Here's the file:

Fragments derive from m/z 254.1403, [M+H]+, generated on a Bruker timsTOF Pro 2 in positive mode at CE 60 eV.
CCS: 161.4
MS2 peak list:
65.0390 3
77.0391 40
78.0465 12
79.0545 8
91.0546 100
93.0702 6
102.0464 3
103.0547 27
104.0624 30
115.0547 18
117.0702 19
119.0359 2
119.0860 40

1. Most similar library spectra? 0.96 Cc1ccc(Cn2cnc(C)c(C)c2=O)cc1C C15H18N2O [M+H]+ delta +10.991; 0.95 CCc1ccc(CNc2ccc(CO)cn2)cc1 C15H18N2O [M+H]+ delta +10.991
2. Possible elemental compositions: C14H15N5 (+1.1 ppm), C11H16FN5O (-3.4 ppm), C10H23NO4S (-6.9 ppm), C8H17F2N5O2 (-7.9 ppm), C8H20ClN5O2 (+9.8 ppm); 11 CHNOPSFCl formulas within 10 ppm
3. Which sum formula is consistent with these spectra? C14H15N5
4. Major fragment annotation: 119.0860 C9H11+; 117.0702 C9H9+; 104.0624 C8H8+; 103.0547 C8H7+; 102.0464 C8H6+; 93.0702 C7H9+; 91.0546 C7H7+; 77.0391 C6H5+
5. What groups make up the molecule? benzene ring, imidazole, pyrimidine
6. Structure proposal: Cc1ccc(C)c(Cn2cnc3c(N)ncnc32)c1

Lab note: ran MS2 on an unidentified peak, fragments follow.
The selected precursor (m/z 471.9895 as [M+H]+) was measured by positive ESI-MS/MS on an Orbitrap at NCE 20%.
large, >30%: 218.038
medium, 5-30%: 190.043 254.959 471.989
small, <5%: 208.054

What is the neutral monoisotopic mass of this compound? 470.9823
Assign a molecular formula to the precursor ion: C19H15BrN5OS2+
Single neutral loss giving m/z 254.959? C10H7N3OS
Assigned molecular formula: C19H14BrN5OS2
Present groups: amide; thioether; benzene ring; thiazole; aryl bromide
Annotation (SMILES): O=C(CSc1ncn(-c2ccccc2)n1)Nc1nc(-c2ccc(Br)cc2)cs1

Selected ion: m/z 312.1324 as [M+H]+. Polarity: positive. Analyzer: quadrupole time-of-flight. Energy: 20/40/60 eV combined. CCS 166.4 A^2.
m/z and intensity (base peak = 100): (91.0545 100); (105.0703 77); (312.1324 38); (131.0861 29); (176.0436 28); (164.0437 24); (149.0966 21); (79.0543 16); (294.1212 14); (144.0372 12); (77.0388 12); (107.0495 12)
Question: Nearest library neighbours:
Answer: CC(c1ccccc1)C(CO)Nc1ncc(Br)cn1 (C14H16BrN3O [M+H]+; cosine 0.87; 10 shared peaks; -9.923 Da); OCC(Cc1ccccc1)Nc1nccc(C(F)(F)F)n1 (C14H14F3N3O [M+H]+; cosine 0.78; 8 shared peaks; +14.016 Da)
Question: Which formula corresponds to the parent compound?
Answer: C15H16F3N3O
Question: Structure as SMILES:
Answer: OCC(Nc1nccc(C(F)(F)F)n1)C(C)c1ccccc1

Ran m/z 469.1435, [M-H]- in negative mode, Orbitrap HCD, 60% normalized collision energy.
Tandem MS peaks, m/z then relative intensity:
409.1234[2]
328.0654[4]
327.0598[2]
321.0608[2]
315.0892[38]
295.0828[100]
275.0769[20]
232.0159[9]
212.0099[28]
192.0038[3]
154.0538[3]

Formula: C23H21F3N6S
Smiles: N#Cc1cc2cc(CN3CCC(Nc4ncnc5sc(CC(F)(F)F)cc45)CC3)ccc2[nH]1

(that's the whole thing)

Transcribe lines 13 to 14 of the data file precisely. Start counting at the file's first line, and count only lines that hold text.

115.0547 18
117.0702 19